Dovey Johnson Roundtree’s powerful memoir Mighty Justice covers her devotion to legal, racial, and gender equality.
Roundtree was born in 1914, and in her 104 years worked as both an attorney and a minister to fight for the rights of African Americans. Eloquent and captivating, her book weaves personal memories with history’s scope. It covers the 1919 influenza pandemic, the Great Depression, World War II, and the racial backdrop of the United States, with a focus on the Jim Crow South before and after the civil rights movement. Roundtree’s recollections of her indomitable grandmother, Rachel, form the core of the book, along with her relationship with Mae Neptune, a professor at Atlanta’s Spelman College, who proved to be Roundtree’s “miracle maker” in terms of financial, intellectual, and emotional support.
Following her graduation from Spelman, Roundtree joined a force of black women who integrated the Women’s Army Auxiliary Corps during World War II. Postwar, she attended Howard University Law School and set up practice in Washington, DC. She was tireless in working to win pivotal cases that furthered equal rights and due process. Her call to the ministry came soon after, leading to her ordination within the African Methodist Episcopal Church and resulting in a spiritual dimension to her legal work.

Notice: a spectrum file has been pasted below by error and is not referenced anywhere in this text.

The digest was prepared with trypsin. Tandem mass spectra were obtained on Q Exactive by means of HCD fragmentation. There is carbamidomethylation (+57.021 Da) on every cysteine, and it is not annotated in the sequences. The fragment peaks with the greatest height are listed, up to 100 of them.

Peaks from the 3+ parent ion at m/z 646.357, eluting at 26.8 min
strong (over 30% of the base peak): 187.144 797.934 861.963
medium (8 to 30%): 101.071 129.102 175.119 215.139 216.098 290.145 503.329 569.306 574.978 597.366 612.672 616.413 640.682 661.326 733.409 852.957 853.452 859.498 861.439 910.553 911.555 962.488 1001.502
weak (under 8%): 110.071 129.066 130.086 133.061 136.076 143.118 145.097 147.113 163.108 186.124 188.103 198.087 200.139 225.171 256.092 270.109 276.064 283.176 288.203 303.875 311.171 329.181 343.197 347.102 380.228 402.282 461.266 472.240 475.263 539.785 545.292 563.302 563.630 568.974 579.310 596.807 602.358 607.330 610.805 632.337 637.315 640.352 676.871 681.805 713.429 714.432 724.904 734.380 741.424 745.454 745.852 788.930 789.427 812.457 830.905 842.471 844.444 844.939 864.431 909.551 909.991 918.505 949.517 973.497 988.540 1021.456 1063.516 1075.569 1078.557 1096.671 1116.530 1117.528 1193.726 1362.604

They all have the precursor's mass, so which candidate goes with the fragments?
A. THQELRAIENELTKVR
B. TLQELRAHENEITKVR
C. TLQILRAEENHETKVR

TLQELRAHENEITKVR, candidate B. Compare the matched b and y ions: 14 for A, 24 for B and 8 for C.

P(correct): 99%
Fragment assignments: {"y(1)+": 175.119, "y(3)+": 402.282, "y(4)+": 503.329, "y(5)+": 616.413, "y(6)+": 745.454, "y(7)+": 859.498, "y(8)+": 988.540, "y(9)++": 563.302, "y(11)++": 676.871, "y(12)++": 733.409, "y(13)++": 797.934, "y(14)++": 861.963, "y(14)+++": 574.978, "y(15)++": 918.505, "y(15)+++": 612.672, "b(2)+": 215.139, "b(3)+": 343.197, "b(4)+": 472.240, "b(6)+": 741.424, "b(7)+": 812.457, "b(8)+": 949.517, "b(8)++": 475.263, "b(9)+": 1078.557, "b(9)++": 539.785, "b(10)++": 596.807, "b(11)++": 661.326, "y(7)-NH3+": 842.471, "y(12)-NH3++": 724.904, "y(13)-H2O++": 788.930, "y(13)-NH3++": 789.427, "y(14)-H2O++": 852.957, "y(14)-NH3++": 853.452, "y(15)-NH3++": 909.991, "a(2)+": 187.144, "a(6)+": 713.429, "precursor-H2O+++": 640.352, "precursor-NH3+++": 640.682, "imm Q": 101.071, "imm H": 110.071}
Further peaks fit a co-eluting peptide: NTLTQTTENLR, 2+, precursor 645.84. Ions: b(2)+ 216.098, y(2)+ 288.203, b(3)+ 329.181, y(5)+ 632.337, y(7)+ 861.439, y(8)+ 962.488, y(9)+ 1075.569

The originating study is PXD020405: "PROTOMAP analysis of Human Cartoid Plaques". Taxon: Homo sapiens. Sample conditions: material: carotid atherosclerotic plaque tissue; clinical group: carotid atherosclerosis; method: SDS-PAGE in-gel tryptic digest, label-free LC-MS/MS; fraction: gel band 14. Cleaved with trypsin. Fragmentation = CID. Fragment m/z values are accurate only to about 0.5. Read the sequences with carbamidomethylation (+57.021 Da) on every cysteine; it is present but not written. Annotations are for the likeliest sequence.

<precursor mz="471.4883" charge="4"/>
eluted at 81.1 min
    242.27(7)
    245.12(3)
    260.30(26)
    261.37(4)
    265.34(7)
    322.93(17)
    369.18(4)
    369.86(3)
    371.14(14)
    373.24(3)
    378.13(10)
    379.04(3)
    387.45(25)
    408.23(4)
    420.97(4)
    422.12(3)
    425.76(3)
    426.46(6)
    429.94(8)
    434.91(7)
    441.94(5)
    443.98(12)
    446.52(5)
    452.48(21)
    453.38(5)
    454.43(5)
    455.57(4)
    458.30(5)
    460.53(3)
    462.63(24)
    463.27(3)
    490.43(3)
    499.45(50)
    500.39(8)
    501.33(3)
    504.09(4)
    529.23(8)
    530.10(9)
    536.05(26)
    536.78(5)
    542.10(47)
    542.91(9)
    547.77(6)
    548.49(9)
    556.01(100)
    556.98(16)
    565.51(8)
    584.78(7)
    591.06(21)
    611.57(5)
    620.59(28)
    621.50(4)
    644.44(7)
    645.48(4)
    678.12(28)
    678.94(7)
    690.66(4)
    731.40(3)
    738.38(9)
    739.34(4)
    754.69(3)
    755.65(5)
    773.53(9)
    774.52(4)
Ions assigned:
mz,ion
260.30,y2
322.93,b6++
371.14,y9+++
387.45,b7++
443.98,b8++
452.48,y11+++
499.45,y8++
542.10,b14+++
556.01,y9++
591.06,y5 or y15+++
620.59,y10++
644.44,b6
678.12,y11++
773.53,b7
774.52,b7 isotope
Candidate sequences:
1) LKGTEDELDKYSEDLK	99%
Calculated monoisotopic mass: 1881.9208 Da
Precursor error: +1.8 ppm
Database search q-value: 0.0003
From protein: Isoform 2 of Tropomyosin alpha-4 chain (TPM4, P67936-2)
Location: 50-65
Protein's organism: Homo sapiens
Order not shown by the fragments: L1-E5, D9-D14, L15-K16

Roundtree’s tone is candid and engaging; she describes mapping out challenging legal cases on the quiet screen porch of her home, “where complex matters invariably reduced themselves to simplicity.” Humble, reflective, and triumphant, the text details a life of determination, sacrifice, hope, and unending love of knowledge. Mighty Justice is an inspiring and intense memoir by an extraordinary woman and mentor who deserves a high profile in American history.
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